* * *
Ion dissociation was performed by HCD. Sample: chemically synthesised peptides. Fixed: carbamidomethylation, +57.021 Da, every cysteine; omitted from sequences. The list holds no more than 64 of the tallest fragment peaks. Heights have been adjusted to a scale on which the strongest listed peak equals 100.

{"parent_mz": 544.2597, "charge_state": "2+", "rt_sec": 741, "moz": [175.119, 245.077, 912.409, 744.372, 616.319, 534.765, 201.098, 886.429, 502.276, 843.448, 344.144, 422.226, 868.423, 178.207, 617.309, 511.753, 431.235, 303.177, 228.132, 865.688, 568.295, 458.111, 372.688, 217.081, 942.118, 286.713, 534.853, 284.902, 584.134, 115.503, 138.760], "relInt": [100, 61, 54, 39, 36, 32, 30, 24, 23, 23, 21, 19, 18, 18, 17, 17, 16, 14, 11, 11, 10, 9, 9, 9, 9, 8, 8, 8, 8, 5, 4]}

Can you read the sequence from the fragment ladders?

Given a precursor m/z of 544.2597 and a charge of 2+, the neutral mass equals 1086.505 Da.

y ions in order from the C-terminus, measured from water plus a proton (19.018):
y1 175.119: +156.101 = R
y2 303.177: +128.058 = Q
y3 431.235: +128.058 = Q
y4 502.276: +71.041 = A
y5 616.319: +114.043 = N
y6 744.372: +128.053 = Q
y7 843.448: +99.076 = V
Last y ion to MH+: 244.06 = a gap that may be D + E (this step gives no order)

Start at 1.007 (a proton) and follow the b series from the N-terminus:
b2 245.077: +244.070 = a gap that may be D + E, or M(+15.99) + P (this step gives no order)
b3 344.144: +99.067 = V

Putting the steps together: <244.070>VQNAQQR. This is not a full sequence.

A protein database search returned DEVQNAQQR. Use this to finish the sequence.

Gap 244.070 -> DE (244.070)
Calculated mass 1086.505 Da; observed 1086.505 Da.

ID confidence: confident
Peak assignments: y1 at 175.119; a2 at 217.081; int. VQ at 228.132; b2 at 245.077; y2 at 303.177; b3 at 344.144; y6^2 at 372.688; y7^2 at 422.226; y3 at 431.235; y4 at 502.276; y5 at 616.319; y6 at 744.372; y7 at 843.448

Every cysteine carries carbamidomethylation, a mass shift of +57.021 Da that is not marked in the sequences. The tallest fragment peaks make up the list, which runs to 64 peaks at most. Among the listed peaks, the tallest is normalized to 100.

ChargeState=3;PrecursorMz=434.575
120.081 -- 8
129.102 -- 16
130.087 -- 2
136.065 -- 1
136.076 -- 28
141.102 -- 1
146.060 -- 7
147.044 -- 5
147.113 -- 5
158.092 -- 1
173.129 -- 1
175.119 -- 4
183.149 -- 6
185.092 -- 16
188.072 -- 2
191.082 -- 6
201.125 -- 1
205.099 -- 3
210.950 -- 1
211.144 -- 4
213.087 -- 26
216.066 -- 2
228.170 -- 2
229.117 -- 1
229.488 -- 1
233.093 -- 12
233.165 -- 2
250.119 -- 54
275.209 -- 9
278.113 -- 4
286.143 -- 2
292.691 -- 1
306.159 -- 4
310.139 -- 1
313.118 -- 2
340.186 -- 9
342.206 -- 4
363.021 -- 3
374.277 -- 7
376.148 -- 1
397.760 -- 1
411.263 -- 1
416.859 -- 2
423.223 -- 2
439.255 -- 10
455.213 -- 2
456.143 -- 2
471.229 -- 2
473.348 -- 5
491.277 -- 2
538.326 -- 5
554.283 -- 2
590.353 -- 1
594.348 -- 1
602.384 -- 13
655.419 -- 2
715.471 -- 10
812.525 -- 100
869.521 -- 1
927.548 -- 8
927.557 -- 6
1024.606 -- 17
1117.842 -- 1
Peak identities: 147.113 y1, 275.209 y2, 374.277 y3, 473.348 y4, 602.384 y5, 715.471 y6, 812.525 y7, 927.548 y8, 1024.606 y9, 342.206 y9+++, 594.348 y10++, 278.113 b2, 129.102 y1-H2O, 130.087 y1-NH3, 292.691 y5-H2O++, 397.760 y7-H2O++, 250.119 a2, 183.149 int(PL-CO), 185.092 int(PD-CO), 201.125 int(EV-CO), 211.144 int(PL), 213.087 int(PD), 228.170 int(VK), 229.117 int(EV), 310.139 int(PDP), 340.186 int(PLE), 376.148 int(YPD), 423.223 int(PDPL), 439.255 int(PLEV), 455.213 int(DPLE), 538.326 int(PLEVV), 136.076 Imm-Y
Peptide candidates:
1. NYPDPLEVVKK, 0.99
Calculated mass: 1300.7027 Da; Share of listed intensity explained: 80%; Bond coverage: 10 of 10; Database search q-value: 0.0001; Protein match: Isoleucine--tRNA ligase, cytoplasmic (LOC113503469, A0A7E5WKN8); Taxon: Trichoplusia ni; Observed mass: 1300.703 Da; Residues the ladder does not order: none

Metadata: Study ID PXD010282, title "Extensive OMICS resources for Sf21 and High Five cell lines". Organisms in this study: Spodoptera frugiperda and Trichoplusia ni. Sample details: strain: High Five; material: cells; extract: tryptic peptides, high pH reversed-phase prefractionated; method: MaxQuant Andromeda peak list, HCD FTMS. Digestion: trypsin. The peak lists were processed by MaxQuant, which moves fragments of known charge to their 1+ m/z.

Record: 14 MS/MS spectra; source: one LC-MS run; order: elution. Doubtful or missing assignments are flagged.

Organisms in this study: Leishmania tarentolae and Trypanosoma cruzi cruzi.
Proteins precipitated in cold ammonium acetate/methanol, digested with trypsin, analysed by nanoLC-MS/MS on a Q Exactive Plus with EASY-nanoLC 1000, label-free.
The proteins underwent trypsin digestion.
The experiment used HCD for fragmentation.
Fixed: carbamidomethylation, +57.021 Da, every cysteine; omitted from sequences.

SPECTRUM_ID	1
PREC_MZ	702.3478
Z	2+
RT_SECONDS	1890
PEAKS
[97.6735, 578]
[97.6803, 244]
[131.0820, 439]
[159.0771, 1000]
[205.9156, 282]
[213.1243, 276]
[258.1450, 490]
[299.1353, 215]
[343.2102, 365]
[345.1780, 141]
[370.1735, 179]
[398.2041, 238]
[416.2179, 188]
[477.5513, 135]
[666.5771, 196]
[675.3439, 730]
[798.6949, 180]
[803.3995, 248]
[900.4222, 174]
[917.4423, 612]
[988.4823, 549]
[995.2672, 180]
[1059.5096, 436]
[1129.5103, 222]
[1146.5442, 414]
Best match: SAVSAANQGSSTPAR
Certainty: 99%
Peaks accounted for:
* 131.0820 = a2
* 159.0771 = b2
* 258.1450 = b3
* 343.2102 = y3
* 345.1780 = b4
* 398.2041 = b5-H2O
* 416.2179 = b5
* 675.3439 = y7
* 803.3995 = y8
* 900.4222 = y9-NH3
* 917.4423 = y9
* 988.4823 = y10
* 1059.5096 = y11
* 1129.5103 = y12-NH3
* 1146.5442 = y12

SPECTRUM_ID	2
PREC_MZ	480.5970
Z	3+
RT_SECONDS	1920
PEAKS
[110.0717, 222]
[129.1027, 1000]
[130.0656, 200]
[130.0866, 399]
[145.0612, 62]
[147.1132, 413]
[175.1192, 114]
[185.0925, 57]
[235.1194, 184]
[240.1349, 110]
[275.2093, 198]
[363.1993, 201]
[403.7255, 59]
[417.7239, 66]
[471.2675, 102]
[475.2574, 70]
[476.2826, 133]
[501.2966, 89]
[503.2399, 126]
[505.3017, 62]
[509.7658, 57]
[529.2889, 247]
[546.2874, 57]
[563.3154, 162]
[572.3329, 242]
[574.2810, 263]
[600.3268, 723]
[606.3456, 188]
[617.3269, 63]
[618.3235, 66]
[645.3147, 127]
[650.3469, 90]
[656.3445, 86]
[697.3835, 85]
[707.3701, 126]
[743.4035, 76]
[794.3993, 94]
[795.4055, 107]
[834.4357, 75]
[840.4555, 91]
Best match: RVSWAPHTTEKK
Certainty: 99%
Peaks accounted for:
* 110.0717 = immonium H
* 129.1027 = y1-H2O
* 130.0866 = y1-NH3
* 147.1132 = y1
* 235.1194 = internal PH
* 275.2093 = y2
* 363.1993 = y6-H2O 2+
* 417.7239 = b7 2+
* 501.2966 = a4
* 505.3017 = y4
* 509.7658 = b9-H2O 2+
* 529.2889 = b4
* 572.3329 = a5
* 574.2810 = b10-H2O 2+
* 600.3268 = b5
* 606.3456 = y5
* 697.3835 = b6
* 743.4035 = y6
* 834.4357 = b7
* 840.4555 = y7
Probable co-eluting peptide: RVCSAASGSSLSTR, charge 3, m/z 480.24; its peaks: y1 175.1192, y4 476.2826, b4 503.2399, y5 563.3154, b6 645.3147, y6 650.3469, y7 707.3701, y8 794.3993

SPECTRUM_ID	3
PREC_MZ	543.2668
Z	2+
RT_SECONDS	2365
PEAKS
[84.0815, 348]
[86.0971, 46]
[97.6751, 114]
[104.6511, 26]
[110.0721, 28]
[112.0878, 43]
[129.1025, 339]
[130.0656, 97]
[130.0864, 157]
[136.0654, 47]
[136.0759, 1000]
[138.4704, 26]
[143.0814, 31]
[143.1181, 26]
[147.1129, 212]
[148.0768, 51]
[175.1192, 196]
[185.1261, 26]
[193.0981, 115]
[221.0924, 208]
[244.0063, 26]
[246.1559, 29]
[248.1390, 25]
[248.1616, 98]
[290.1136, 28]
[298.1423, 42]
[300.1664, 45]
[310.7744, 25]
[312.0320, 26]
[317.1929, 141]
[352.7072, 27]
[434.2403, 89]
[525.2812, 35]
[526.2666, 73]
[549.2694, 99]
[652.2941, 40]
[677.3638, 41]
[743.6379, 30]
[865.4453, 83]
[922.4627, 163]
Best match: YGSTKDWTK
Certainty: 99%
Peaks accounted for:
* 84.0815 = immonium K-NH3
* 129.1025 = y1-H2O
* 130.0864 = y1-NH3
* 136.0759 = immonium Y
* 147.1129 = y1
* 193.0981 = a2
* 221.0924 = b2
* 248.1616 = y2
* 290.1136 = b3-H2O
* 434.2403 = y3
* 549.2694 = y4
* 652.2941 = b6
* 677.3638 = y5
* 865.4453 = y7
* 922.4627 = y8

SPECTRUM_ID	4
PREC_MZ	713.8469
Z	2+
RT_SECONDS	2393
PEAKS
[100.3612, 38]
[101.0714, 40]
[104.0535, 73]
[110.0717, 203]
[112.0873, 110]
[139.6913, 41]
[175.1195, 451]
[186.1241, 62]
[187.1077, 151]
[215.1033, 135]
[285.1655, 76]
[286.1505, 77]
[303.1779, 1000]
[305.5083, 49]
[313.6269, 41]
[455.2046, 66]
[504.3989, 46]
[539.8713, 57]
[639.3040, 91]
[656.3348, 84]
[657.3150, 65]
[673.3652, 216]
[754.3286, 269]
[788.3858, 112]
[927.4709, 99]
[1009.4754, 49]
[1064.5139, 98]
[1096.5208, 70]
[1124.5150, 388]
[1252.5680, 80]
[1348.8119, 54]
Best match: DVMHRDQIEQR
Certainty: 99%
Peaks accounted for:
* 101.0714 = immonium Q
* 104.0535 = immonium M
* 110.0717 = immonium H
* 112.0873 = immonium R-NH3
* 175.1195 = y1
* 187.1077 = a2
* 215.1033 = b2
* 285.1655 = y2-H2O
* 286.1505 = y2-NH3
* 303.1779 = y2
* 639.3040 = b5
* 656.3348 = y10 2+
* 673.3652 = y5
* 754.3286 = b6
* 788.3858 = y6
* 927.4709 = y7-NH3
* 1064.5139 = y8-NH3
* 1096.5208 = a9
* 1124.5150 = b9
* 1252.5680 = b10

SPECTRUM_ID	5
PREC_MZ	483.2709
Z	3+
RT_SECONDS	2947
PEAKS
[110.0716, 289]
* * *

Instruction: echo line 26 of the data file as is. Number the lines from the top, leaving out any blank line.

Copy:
129.102 -- 16